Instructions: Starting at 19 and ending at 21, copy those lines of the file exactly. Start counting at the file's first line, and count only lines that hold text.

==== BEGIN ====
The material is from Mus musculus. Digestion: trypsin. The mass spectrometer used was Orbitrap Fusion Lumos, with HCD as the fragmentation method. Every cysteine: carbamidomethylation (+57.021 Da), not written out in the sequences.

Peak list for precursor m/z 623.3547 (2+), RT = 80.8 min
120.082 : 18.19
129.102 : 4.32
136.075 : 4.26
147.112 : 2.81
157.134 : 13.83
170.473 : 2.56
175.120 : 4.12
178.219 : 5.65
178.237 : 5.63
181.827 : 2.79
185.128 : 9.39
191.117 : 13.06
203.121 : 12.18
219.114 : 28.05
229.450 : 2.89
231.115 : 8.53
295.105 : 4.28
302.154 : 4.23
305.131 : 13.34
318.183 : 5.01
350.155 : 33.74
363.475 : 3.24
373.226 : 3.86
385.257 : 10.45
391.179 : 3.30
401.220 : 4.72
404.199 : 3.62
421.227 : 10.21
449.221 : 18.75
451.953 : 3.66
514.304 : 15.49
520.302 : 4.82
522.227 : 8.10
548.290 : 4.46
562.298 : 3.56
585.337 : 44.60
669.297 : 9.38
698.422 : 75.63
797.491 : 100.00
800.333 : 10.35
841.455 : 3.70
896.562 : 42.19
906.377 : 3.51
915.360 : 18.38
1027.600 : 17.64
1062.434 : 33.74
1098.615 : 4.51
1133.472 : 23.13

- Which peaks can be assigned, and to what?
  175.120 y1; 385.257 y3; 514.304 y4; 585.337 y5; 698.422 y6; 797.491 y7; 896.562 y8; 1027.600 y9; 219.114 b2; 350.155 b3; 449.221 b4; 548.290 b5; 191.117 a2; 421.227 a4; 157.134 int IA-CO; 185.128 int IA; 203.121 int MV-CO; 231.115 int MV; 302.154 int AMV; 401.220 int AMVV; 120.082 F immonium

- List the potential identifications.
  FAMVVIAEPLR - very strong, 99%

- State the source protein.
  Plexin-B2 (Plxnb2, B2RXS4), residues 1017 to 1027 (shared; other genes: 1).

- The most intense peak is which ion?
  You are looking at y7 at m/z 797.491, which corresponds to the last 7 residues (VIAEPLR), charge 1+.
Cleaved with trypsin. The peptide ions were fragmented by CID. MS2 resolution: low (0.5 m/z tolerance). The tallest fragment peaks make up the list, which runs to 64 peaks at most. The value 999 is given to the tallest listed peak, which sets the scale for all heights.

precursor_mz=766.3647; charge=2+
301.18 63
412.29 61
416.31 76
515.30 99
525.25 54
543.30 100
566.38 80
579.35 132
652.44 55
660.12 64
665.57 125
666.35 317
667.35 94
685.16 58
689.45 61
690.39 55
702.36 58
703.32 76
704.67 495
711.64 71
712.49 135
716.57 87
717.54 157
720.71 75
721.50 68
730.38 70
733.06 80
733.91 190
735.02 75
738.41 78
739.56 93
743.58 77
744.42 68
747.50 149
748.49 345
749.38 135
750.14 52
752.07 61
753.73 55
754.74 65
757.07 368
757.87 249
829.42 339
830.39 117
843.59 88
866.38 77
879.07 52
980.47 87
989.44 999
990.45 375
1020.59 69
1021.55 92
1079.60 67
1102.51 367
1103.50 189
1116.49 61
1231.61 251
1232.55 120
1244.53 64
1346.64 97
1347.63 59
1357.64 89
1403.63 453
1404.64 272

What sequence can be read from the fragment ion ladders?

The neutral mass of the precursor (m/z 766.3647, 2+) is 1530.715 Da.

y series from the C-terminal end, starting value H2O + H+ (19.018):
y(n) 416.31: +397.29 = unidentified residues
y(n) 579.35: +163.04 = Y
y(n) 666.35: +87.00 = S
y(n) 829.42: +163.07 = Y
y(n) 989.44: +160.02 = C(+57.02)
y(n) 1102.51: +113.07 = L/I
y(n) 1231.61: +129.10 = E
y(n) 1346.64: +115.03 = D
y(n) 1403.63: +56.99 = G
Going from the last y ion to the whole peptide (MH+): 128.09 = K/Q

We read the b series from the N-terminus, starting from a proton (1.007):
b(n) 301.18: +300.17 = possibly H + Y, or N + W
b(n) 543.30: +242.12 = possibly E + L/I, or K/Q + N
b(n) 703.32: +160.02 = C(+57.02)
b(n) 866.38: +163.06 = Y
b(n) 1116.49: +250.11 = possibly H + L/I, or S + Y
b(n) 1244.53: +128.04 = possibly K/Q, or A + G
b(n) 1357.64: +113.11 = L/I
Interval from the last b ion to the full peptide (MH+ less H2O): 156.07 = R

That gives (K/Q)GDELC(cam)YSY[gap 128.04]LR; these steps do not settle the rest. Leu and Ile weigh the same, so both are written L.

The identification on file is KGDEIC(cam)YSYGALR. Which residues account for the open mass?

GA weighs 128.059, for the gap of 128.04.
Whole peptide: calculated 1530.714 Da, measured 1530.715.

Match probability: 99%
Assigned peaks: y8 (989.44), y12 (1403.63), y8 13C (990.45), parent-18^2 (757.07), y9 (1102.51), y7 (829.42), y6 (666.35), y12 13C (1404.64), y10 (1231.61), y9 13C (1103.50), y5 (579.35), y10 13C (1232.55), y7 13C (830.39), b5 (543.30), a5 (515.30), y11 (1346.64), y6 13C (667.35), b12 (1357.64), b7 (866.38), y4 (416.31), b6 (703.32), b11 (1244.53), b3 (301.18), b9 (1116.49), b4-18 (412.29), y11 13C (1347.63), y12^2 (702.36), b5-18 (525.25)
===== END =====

295.105 : 4.28
302.154 : 4.23
305.131 : 13.34